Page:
Student Finance

Financial Tools Students Need Long Before College

When high schoolers turn 18 and start planning their dorm room décor is about when parents start thinking about teaching their kids a thing or two about personal finance. Because a minor cannot legally sign documents, they cannot open or manage their own financial accounts; as a result, few parents bother to give any sort of financial instruction until kids are in their late teens and beginning to become more independent.

Unfortunately, by this stage of life, financial habits might already be firmly in place. It’s advisable to get kids not just involved but invested in their own financial health from a young age. The benefits of early financial literacy are manifold; financially literate kids:

  • Are more likely to start saving earlier, which means they will have more financial independence in college and later in life
  • Are more likely to start putting money into retirement earlier, which promises a better quality of life during retirement
  • Are more likely to have good credit, which reduces interest rates on student loans, mortgages and other loans throughout life
  • Boast better math skills than those who lack familiarity with financial matters.

To improve financial literacy, it’s important that parents introduce financial tools into a child’s life much earlier than college. Here’s what all kids should have access to as soon as they grasp the concept of money, to ensure they grow up financially literate:

A Savings Account

It is incredibly easy to open a savings account in your child’s name and then transfer ownership of the account to your kid when the time is right. A savings account provides the bulk of the financial literacy benefits; it encourages children to make and save money, to recognize the value of money without giving them the opportunity to waste it. Plus, having a savings account before an ATM card or checking account will give kids the chance to learn how to be patient with accumulating savings and to avoid wasting their hard-earned cash on foolish things.

There are dozens of kid-specific savings accounts on offer from big banks, but before you jump at one of these, you should ensure they come with the following features:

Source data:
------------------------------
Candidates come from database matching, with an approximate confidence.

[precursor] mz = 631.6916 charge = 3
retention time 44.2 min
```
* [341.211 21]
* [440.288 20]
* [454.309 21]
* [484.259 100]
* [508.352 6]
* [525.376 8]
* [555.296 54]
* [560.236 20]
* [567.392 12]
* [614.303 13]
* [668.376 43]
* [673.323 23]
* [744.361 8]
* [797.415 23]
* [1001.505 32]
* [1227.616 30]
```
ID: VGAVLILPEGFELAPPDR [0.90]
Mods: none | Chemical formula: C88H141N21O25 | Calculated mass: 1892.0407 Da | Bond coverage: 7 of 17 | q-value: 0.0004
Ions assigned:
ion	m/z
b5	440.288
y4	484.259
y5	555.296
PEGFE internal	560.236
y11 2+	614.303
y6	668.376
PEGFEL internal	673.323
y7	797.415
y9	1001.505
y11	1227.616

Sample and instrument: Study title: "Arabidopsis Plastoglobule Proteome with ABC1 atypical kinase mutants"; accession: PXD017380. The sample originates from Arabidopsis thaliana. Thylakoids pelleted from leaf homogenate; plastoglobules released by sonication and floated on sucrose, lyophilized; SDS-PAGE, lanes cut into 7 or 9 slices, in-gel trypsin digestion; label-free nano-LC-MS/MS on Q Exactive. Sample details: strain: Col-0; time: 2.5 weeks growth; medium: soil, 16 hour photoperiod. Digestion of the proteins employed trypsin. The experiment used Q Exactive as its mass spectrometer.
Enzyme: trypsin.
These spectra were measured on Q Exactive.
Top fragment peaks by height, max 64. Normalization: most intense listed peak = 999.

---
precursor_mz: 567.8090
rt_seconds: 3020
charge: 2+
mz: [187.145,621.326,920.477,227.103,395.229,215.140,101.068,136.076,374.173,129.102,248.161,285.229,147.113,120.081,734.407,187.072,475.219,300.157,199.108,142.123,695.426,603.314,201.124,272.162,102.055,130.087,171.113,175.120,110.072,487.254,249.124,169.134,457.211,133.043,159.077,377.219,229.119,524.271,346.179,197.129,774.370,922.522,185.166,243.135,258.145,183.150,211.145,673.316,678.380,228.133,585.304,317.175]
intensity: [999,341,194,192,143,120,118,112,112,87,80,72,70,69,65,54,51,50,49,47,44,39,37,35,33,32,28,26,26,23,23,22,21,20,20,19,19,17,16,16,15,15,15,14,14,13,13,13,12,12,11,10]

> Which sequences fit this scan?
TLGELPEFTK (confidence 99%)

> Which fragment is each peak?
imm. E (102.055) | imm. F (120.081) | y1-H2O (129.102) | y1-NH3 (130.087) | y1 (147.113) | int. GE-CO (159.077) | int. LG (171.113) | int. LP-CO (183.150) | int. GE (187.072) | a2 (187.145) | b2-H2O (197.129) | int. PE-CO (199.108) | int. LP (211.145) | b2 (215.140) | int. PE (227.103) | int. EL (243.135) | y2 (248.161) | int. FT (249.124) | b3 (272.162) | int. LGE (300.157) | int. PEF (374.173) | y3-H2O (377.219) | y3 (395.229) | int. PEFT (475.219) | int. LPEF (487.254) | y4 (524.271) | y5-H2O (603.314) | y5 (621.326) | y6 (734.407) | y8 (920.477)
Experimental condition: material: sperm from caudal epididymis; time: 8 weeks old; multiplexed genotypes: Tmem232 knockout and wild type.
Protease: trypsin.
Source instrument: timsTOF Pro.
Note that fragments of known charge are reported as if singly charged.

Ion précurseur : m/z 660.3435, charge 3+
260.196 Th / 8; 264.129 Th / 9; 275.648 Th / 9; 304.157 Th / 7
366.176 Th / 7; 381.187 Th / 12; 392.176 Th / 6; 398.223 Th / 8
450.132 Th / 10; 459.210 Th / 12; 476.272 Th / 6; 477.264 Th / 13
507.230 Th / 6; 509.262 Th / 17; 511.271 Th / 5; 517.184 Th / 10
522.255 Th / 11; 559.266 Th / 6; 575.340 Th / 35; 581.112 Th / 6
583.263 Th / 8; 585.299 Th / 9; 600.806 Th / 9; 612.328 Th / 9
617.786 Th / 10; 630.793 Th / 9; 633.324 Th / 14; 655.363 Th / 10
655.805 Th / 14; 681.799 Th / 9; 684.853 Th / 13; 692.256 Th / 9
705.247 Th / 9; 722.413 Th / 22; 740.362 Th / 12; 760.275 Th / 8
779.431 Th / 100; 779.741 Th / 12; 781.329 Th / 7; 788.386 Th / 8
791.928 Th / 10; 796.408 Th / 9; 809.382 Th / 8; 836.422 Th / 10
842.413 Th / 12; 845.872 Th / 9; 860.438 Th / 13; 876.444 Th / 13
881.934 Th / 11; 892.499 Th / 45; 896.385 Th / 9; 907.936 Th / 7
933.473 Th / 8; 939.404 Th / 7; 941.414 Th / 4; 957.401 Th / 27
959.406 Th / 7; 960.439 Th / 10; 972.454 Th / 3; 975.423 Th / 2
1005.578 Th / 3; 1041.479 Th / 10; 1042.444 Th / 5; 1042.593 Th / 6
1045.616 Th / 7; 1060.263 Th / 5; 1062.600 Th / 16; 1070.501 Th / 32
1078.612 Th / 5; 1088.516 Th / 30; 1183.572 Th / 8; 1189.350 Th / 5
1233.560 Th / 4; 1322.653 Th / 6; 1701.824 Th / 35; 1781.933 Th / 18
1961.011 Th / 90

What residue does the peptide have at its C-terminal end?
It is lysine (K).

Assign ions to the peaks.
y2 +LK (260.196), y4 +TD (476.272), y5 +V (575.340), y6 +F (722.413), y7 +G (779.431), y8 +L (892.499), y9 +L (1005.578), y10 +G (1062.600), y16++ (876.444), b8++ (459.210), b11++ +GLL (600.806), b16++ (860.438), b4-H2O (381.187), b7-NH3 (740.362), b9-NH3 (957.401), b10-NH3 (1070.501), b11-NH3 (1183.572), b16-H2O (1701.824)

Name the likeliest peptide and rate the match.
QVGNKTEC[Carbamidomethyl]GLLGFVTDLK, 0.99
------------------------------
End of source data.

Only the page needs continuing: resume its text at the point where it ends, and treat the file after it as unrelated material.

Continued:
• No minimum balance or monthly maintenance fees. Fees are discouraging to kids, who don’t fully understand why their money is being taken away.
  • An interest rate. Most savings accounts have interest rates close to 0 percent. You should look for a savings account with an interest rate of at least 1 percent, to teach your kid what interest is.

  • Access online and in-person. Online banking is more convenient for you, but it is beneficial for kids to walk into a branch and interact with the tellers. Hands-on experience making transactions will make banking feel more familiar and less intimidating.

A Checking Account

Around the time your kid gets their first job, even if that job is babysitting in the neighborhood, you should give them a personal checking account. This allows them to reap the rewards of their hard work. While saving should remain one of their top priorities, having experience managing their spending is important — especially well before college, when their newfound freedom can be intoxicating and cause rampant spending. Having a history of healthy spending will make the physical and financial independence of college less uninhibited.

Before you hand over the debit card, you should have a long conversation about what it means to have access to money. You can continue to control their spending by limiting how much money is in the checking account, but you should be able to give your kid more agency to experiment with spending and establish their own healthy habits.

A Credit Card

A credit card is easily the biggest financial responsibility in a young person’s life, so it’s important not to start a credit account when a child is too young to understand its lasting ramifications. Usually, when teenagers start gaining greater responsibilities and freedom, like the ability to drive, it is a good idea to slip a credit card into their financial tool belt. This will get them building credit early, and it will give them an emergency account to use if they are ever stranded or in dire need of funds.

Typically, parents cosign with their teens; your established credit should get them a better interest rate and higher limit. However, if your credit score isn’t ideal, or if you want more control over their credit, obtain a secured card, which requires a cash deposit that functions as the credit line. This will grow your teen’s credit history, giving them more opportunities to develop a high credit score that will benefit them into the future.

Too many parents wait until their kids are college-age to introduce them to the financial tools they’ll need for the rest of their lives. The sooner kids become familiar with crucial financial tools, the better, so before your little ones are heading off to get a degree, you should start giving them access to savings, checking and credit accounts.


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